whose gorgeousness seems an
Arabian night splenaor come to
life. ' The most diaphanous of
chiffons shrug their pretty shoul
ders at the double crepes and
Even In the matter of sleeves,
the noticeable contrast leaves Its
flngerpotnu. A clever caption
claimed that the day had a thou
sand sleeves, and the night had
? ? ?
>rtunity to show their power.
ssert themselves. * ..
none. And while most gowns en
deavor to adhere to this rule, the
number that fall out of Une are
Interesting. , A large number of
(nodela boaat one sleeve. Other*
I have capea that suggest sleevea.
And the atrlng of beada, the blta
of ribbon and lace, that mas
querade aa aleevea, rob the sleevs
leaa statement of Ita accuracy.
? "? ?
'J'MB one-sleeve effect la a popu
lar foible of the hour. A black
gown of luaterless crepe goes to
ancient Rome for Ita toga-style
arm-draper}-. A fold of the ma
terial covers the top of the left
arm only, and then falls In loose
folds below the waistline. The'
off-and-on-game la played quite
aucoessfully by a white velvet
model. Over j the right shoulder
l? approved manner, la a string
of crystal beads. But the left
side la Allowed to drop off from
the ahoulder, and ^s if to inslM
up for thla Indlacretlon. hangs a
piece of the velvet over the lower
part of the arm.
Fickle Is the fashion that
changes ita mind even before the
gown la completed, designing an
elbow-length sleevi for the left
>?rm. and then permitting the
right" to go forth Into the even
ing world without even a bead
to protect it from the gaze of the
The moat blaze of society's
throngs are aroused (rom ennui
when a gowp dares to combine
blahop'a purple with cardinal rAl.
And when a gorgeous red velvet
affair traces ha silken fold with
an intricate bead design, and
finally veils all thla splendor with
fine lace and cloud! of chiffon,
boredom la impossible.
'PHIS veiling process la a trick
from a shrewd designer's
bag. It half reveals and half con
ceals. and Ih all_cases give* a
soft and gracloua effect that flat
ten beauty. Perhapa the strong
est argument in favor of the uae
of tails and lace, ia that all men
are auaceptible to the lure and the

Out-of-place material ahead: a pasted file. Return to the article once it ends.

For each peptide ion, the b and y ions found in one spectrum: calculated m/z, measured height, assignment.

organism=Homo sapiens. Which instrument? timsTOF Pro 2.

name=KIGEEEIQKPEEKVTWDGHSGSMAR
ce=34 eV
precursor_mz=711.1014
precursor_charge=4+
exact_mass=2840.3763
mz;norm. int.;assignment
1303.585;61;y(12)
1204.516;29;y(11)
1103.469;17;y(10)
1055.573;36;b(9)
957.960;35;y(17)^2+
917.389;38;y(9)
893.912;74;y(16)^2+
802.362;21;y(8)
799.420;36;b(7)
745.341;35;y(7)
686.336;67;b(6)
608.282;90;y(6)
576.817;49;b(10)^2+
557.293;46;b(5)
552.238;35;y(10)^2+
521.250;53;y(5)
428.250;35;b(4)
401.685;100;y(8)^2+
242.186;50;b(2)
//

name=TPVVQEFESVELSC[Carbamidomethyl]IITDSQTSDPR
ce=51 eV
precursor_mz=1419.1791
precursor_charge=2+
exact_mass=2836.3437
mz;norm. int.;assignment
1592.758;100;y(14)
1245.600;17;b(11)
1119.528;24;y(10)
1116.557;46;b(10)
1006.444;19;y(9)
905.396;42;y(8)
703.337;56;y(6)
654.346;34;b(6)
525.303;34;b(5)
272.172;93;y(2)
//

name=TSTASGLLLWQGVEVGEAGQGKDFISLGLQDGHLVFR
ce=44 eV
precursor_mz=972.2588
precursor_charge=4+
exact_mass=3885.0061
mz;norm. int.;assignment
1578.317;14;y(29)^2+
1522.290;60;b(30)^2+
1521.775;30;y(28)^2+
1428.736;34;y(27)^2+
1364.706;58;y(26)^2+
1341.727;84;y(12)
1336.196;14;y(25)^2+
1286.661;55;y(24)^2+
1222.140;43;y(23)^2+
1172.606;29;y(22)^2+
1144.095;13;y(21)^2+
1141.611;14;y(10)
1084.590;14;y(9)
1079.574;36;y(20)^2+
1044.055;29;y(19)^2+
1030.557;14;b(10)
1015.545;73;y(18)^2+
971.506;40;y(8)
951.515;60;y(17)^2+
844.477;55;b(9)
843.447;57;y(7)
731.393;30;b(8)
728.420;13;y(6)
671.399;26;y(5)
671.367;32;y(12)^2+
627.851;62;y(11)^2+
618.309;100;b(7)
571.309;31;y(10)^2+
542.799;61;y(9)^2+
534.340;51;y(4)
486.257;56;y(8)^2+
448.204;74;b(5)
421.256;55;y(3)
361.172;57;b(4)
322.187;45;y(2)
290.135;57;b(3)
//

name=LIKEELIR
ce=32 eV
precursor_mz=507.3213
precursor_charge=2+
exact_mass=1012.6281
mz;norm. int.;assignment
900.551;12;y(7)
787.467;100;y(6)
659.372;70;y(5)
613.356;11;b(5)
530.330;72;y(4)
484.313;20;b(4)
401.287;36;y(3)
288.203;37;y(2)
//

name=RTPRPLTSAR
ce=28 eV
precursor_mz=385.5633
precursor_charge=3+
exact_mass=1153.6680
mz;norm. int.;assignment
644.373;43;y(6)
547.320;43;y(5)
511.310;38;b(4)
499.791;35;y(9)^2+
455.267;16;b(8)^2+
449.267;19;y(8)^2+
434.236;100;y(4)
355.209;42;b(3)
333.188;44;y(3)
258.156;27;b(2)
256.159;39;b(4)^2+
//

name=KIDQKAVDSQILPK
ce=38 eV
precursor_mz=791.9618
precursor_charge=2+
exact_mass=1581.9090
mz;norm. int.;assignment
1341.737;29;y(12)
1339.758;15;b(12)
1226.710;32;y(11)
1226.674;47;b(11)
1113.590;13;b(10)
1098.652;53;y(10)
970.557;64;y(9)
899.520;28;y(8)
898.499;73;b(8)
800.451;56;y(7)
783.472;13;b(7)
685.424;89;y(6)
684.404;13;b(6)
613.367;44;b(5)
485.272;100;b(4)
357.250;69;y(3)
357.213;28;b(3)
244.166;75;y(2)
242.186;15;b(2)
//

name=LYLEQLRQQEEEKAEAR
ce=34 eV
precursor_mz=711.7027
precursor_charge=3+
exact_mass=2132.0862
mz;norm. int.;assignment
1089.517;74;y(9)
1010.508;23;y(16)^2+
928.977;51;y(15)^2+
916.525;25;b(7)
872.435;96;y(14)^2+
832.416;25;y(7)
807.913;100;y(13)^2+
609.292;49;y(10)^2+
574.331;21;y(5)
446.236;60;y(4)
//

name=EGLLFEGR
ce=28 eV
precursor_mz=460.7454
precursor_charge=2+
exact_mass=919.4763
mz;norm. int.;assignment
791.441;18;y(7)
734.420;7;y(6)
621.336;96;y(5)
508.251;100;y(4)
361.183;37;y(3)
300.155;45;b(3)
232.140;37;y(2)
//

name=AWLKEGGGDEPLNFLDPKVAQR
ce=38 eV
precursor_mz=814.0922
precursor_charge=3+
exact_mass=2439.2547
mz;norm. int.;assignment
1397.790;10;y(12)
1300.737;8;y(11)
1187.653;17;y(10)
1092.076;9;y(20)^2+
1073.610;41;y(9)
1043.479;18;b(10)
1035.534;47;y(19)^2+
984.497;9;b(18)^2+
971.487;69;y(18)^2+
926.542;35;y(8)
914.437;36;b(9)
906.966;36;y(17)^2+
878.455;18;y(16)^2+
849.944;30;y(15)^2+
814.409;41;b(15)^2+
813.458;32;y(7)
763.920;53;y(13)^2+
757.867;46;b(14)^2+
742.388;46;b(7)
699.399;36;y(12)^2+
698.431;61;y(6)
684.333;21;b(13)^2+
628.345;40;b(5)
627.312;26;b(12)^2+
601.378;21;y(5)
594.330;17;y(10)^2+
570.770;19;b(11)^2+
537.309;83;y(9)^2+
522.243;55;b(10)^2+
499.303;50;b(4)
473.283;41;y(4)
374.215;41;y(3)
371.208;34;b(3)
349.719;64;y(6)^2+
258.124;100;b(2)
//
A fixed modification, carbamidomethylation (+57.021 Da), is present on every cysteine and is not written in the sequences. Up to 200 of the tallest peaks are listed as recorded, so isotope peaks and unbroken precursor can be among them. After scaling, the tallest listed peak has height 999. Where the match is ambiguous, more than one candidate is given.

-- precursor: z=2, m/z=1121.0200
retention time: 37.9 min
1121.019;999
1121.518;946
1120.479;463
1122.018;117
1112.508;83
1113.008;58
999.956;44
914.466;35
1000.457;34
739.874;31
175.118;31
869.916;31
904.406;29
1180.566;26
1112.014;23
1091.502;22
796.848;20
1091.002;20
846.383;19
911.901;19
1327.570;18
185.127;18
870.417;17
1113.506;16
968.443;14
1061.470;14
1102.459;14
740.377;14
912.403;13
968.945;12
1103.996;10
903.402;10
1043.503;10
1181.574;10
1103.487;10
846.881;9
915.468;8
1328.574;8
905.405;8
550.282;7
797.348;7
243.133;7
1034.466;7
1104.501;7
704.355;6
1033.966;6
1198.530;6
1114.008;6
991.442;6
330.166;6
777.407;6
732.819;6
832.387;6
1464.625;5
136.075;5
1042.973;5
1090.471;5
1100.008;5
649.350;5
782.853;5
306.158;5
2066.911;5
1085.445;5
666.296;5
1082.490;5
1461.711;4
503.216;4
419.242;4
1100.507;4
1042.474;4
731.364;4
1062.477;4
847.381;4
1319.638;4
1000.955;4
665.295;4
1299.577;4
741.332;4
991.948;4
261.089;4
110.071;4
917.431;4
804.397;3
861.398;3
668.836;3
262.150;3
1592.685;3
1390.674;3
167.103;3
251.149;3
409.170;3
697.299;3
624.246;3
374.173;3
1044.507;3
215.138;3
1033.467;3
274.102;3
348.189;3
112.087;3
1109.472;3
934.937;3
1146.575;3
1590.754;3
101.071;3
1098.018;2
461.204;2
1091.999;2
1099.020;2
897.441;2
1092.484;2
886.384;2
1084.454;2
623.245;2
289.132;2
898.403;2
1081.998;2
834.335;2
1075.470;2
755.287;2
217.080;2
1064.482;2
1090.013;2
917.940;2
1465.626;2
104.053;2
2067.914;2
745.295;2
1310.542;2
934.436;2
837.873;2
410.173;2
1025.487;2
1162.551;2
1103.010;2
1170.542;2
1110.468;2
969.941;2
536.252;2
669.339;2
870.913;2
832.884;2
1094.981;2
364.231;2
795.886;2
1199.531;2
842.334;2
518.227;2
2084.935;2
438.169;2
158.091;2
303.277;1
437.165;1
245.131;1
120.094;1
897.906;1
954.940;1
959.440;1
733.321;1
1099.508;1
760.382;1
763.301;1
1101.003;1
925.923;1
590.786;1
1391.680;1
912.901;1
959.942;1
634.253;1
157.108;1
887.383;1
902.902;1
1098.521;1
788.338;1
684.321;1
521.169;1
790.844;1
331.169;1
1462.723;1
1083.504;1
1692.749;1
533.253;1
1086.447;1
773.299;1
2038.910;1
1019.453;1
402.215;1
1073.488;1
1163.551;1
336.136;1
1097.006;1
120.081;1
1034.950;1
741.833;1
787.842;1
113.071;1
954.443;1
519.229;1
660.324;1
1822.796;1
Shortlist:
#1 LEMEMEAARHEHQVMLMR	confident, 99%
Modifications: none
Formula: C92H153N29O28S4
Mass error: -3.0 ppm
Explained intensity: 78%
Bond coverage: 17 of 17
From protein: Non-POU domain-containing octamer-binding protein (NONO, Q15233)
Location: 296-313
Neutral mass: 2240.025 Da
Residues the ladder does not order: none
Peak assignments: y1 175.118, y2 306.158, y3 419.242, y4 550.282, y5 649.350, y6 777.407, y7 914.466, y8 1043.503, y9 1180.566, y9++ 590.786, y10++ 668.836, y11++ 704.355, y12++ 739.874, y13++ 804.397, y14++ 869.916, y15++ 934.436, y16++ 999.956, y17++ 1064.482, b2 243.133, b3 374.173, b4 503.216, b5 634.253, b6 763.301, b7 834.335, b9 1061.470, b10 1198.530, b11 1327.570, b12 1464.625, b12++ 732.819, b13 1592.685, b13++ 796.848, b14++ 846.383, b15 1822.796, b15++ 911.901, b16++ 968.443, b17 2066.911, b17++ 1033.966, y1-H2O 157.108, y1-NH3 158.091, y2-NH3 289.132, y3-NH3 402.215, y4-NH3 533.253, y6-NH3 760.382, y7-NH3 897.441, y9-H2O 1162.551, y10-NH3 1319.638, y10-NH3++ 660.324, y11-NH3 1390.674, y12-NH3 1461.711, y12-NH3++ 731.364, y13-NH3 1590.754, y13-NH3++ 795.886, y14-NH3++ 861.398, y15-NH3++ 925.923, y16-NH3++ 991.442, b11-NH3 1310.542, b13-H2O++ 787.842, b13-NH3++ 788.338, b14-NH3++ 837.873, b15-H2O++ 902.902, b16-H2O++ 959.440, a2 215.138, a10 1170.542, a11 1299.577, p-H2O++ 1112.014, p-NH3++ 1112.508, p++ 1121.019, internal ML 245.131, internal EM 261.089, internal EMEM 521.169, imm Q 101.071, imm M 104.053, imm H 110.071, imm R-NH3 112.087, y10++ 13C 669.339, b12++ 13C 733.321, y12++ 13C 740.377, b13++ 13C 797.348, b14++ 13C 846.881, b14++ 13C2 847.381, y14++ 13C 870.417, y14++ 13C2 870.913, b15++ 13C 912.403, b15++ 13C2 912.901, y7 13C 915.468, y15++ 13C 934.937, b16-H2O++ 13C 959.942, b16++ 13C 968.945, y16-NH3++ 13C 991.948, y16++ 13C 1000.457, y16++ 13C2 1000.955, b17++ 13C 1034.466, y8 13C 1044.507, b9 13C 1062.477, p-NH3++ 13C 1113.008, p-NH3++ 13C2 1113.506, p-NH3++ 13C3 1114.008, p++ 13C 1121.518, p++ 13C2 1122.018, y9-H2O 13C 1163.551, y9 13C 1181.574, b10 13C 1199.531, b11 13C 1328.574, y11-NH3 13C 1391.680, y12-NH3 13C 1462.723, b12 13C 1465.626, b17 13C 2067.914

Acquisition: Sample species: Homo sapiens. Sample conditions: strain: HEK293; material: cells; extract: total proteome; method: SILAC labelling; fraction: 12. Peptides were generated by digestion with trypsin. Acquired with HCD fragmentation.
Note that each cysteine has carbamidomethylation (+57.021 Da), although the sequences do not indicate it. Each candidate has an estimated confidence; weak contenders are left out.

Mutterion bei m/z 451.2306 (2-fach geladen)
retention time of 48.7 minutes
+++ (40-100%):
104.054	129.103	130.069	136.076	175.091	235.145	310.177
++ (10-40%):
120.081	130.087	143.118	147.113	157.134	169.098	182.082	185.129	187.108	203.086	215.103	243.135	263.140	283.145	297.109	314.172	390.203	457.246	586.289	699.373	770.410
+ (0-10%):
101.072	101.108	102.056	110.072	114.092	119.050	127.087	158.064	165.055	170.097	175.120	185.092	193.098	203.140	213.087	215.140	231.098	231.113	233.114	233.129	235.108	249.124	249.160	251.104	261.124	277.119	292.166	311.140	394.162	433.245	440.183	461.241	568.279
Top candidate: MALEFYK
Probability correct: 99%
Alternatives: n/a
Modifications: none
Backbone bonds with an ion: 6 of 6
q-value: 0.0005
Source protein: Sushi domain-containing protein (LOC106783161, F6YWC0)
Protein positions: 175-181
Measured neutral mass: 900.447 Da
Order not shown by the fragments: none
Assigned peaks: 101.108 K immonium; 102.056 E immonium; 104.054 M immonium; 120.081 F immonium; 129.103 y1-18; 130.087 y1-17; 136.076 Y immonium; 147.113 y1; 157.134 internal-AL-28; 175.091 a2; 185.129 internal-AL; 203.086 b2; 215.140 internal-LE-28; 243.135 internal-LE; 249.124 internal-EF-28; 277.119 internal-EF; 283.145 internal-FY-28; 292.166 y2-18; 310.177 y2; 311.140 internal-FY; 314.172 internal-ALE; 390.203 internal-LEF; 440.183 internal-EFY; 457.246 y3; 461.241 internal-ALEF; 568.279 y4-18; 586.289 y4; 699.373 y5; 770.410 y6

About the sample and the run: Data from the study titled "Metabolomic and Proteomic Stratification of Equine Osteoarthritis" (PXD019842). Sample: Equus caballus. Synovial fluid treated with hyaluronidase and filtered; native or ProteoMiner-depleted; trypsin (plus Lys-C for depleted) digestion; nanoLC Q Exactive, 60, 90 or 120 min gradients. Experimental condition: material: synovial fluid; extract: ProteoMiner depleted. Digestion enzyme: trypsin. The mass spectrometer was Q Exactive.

charm of the myaterioua veil. And
even red, a color not agreeable to
many men, ia aoftened and changed
tyr the addition of raauve lace or
atnoke-grey and silver tulle.
In direct opposition to this flut
tering softness, are the statuesque
robes that derive their dignified
charm through the careful use and
selection of draped velvets, softly
buckled crepe, and through the
use of the cloth of Queens, the
magnificent metal clotha. When
a matron chooses a white chiffon
velvet, wonderfully draped over an
underskirt of black Chantllly lace,' |
allows no aleeves. and relieves the
creamy sheen of the straight llnca
by a huge, black flower, then poise
and dignity are assured.
Jewels make for dignity also.
So a modiste In search of trim
ming to fit In with the desired
statuesque mode, plans a gown
Expressive of every
all occasions?all sea
sons. Flowers hold ui
disputed sway as the
bearer of messages par
And nowhere are flowers more beautiful?more fra
grant, than those tenderly nurtured in the Gude
Greenhouses! , . %
GUDE BROTHERS (XI
ISIS P STREET N. W.
rkMN cdif ijjiiii
from lavender velvet, drupes it in
'the moat simplified, yet artistic
of folds, and string* diamonds for
Fur is a happy thought and
makes conversation more Inter
esting In the complex hours
around midnight. Oold lace pan
els decide to end in hands of sa
ble. Black velvet takes on a re
gal air when It fsvor* ermine as
adornment. Yellow chiffon loves
U> border the Victorneckline
.with hands of skunk, and then, as
If relurtant to part without trior
f*r, borders tlje silver mksd.
that Mtfi'vcn an u bodice trimming .
with matching fur.
? 0 >" ? - N
'J'RAINB are a??n more this your,
on evening gowns than for
noVPial years past. Even the
square train of twenty seasons
ago is smiled upon. On tratna
the use of fur to aerve as an an
chor for, the filmy and fragile
lengths, is u|panunt. Klowera and
pearls, and combinations of both,
also ride about on the trailing and
uncertain end of other trains.
On* French gown struts about
with a Ion a, pointed train, hnr
, platinum fox.
The ?Jttreiiiea of the evening
gown form an amusing subject.
Now that trains are envogiu>,
the decolletage becomes quite
daring. Strictly low necks In
both front and hack are quit*1
.usual for hoth theatre and general
wear. Many of the dresses ftal!
In a class that heretofore ha 4
been associated only with /if
most formal of occasions
A striking faUure of the eve
ning coatwme la that It Is llkaly
t? have a skirt of one color nn-1
rh?* iMHterlBl end ?ortatt> of
'' ? v-1- ?1?
. combination)!. are unusual, and